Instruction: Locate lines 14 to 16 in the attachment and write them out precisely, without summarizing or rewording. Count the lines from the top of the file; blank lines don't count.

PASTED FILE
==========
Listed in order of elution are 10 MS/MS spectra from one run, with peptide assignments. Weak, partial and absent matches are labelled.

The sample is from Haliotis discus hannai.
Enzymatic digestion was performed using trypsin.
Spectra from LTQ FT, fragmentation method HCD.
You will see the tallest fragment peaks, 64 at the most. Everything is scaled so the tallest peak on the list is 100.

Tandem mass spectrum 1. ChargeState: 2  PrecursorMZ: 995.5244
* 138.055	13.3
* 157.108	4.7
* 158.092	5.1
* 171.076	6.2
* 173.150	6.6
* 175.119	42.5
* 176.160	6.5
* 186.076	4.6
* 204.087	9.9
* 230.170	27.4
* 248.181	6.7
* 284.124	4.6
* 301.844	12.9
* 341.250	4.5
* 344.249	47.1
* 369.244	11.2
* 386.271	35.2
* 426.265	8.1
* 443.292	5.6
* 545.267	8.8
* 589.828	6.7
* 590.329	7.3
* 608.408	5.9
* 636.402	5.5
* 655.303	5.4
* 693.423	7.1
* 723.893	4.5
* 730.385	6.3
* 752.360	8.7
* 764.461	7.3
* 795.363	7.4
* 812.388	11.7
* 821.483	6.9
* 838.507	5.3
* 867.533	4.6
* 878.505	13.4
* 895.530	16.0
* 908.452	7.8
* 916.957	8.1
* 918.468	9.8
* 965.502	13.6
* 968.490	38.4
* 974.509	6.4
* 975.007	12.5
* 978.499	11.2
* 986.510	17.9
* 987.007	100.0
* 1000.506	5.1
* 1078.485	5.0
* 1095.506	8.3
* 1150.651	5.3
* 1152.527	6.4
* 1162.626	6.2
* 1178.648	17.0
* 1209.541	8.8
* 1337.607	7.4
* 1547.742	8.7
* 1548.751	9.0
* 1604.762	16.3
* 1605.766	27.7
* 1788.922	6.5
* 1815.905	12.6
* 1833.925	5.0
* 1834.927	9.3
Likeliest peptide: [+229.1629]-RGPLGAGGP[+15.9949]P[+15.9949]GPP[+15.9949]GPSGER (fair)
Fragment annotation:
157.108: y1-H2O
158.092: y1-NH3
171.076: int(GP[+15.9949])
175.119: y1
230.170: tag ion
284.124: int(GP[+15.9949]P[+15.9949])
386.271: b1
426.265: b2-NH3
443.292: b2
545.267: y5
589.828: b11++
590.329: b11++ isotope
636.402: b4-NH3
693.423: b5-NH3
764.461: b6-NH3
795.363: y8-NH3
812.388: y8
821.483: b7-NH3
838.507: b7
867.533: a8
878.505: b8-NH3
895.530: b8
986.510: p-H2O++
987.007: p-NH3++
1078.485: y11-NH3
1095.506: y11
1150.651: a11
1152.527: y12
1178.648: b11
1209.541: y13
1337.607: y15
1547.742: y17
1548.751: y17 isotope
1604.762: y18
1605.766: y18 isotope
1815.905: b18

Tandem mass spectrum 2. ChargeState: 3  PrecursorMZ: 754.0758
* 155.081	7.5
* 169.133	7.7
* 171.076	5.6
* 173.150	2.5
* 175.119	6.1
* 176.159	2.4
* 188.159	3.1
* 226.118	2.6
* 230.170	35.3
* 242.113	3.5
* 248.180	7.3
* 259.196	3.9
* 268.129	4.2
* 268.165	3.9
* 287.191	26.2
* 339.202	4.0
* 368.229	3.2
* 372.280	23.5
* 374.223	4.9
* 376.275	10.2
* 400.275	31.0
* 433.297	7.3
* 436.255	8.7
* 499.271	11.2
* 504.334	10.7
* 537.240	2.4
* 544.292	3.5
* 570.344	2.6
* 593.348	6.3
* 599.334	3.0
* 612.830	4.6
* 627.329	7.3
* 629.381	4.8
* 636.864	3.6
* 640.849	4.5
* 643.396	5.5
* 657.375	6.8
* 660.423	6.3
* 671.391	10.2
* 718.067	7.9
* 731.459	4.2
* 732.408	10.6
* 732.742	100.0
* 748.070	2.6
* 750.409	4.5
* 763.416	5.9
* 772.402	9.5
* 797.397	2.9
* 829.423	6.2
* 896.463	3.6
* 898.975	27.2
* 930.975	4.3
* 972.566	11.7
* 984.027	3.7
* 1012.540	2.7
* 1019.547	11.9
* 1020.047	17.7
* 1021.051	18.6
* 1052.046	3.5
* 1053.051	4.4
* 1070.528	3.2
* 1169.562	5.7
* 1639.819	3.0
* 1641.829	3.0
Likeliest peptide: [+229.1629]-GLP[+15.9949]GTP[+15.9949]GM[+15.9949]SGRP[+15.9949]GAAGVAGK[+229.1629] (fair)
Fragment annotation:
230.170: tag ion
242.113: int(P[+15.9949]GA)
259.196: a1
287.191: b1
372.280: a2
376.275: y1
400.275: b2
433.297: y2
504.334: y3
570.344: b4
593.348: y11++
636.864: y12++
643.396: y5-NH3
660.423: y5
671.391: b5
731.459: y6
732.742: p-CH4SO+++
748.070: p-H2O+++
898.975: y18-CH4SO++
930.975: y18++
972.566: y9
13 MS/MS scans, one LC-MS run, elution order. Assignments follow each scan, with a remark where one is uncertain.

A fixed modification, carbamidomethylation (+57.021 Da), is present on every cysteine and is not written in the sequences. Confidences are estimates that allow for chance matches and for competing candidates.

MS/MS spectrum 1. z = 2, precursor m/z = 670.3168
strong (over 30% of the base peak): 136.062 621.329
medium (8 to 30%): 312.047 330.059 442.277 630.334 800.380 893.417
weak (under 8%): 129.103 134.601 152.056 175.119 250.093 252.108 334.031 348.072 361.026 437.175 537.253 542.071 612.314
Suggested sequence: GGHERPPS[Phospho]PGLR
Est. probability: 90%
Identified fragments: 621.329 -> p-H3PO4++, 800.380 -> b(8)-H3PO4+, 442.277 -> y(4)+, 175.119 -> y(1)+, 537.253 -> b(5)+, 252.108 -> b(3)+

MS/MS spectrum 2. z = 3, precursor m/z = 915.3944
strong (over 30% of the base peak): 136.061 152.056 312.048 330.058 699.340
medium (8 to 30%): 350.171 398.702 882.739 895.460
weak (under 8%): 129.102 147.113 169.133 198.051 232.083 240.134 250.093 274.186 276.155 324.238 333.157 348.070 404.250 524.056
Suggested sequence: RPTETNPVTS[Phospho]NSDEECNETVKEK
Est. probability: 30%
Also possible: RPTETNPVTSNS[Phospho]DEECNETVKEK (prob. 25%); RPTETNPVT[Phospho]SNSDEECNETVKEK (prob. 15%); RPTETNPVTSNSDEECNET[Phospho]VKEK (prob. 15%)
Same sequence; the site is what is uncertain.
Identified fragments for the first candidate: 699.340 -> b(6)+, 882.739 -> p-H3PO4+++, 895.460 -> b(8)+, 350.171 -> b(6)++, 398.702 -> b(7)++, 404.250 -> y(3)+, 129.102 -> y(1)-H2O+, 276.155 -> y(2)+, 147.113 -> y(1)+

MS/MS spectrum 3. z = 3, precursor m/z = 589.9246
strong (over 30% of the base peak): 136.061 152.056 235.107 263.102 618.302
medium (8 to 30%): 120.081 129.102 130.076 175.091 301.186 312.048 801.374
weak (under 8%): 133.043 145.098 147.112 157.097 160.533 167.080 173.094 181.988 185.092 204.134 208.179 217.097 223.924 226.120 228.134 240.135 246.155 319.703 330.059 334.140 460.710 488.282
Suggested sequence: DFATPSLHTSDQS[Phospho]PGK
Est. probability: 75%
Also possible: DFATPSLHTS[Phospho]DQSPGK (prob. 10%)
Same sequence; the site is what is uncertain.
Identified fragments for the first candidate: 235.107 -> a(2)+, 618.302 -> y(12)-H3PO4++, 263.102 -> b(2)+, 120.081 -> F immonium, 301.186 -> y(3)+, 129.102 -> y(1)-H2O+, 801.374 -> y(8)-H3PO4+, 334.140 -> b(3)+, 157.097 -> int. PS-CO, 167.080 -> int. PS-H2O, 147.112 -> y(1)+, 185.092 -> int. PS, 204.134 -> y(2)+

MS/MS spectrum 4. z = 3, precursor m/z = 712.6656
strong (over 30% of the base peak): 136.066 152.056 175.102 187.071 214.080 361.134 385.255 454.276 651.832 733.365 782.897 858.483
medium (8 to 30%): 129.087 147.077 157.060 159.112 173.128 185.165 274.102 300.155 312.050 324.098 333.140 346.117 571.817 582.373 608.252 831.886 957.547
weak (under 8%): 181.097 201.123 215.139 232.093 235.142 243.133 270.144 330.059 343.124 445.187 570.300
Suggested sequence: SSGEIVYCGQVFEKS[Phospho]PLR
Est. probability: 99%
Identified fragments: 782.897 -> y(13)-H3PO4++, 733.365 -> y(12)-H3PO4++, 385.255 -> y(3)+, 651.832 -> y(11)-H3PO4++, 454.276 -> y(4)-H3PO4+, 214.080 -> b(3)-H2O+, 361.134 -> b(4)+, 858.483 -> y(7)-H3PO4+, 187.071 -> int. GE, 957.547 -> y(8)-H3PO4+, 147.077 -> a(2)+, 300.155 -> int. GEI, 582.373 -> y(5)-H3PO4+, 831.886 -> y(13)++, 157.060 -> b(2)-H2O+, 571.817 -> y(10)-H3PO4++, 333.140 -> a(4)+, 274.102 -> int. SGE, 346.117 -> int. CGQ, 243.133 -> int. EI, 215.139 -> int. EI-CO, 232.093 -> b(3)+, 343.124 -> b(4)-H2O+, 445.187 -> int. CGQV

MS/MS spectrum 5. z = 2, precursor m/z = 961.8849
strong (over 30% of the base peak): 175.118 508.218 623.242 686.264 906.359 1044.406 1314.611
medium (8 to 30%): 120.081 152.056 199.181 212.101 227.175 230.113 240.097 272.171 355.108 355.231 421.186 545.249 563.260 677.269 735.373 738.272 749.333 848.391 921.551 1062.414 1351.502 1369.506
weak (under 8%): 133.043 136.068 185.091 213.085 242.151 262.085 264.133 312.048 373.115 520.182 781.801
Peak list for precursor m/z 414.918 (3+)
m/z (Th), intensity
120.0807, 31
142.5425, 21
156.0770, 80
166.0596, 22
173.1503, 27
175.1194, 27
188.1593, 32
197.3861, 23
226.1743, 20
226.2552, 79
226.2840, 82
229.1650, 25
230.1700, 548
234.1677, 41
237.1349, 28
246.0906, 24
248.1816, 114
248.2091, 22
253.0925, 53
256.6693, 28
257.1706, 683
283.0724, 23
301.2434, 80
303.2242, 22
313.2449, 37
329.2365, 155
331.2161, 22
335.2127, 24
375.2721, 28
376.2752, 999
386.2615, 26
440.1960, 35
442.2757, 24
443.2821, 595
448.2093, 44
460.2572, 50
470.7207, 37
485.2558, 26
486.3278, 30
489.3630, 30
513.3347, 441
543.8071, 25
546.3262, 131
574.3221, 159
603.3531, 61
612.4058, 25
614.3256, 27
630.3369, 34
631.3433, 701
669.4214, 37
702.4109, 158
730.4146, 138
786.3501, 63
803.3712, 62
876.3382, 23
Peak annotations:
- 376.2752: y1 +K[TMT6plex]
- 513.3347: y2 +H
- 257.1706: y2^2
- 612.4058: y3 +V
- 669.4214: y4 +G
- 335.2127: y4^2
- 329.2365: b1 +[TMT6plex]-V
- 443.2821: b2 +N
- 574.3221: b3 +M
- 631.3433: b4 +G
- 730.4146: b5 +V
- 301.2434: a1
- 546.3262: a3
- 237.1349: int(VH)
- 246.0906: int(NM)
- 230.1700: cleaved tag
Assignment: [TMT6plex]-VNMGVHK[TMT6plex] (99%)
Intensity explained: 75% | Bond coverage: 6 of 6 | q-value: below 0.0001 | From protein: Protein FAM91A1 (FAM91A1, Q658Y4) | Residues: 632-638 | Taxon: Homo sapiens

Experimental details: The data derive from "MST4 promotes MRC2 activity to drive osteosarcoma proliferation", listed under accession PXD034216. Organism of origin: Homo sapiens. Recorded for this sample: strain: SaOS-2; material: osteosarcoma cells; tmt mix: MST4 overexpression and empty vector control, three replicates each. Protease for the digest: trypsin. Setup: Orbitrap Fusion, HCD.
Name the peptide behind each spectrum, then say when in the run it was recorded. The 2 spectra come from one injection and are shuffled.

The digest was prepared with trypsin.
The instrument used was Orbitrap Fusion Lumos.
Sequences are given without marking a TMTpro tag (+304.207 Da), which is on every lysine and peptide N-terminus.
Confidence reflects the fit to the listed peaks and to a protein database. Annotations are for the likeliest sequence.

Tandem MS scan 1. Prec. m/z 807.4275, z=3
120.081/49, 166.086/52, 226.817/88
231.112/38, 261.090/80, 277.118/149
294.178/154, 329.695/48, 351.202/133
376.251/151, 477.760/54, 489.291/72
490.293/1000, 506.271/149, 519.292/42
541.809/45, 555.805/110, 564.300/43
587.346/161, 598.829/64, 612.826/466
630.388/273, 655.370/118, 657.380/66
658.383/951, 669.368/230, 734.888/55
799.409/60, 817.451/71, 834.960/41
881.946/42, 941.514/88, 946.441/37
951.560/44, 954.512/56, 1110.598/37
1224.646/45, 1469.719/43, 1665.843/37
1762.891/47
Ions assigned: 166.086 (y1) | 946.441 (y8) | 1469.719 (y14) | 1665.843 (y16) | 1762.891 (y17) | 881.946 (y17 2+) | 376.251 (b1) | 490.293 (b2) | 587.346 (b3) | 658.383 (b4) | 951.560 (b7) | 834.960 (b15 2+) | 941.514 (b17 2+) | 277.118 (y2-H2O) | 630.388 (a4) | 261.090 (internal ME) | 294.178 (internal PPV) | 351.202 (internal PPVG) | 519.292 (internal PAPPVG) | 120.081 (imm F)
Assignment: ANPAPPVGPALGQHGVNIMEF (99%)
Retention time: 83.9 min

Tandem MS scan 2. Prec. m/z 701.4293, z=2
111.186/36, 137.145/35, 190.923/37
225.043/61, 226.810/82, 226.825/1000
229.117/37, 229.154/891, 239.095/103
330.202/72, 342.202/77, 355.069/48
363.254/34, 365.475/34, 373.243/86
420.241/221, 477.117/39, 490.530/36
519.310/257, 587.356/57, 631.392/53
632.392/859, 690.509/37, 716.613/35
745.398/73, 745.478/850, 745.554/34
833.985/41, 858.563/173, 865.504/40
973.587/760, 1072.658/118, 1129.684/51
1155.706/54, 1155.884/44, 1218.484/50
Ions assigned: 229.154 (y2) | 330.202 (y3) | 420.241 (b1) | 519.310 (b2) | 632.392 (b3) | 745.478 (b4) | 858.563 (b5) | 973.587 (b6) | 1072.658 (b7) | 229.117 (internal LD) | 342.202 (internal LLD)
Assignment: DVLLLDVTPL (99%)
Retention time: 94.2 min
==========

* 186.076	4.6
* 204.087	9.9
* 230.170	27.4